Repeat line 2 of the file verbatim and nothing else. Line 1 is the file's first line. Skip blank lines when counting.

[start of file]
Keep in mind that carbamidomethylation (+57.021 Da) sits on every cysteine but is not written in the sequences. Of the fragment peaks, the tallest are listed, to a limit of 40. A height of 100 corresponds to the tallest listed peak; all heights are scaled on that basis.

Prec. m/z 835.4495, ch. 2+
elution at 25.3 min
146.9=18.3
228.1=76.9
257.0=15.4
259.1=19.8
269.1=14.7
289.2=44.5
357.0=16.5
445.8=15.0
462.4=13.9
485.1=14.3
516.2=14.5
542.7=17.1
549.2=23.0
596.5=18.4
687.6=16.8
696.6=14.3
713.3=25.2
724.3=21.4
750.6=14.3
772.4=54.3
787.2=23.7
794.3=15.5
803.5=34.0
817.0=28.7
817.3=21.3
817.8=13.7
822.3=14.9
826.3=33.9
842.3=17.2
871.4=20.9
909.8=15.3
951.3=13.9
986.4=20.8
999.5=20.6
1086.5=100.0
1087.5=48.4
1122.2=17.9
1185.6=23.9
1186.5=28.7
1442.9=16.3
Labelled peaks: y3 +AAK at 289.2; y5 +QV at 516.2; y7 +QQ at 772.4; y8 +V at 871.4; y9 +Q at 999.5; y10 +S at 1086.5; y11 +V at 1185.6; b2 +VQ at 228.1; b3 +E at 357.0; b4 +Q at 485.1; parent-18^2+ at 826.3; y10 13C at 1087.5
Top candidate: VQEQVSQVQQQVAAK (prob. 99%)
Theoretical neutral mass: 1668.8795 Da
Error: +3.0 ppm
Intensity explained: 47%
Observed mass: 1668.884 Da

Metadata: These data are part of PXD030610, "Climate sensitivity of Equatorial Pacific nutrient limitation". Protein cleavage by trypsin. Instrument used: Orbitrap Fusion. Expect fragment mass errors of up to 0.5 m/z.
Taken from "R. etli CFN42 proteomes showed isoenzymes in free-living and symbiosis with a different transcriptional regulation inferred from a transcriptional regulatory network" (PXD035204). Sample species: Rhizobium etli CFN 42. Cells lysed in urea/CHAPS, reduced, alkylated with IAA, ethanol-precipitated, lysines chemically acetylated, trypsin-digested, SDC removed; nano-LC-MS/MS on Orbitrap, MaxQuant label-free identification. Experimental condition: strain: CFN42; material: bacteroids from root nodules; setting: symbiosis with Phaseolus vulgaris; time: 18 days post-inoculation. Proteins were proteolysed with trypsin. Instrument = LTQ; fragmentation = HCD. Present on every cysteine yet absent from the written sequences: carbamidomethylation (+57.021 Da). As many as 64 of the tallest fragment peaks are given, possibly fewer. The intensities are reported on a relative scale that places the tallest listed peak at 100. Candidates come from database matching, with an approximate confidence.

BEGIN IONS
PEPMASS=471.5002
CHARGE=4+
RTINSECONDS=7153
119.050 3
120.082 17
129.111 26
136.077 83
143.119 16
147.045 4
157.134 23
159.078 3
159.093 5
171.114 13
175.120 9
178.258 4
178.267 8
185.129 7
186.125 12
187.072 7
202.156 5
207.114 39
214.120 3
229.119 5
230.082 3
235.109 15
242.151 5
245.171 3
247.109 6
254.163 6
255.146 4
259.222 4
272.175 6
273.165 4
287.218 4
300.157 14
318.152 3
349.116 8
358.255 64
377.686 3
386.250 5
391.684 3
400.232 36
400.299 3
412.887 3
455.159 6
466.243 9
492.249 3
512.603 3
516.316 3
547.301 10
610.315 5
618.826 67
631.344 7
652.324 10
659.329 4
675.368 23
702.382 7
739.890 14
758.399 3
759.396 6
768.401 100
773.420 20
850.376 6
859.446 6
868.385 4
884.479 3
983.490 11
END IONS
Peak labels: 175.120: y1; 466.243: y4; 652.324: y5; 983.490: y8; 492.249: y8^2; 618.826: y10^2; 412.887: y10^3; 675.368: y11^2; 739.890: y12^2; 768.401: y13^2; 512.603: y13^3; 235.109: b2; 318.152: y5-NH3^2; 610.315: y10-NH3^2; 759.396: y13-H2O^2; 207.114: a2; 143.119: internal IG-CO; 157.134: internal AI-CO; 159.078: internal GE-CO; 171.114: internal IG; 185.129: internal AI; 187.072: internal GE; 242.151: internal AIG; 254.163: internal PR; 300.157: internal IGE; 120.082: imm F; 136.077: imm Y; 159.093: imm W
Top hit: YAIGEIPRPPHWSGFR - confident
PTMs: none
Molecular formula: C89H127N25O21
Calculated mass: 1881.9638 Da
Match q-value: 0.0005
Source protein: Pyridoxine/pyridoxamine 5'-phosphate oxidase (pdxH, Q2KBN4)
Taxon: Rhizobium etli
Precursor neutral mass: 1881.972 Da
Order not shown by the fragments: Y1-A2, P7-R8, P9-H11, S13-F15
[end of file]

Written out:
Prec. m/z 835.4495, ch. 2+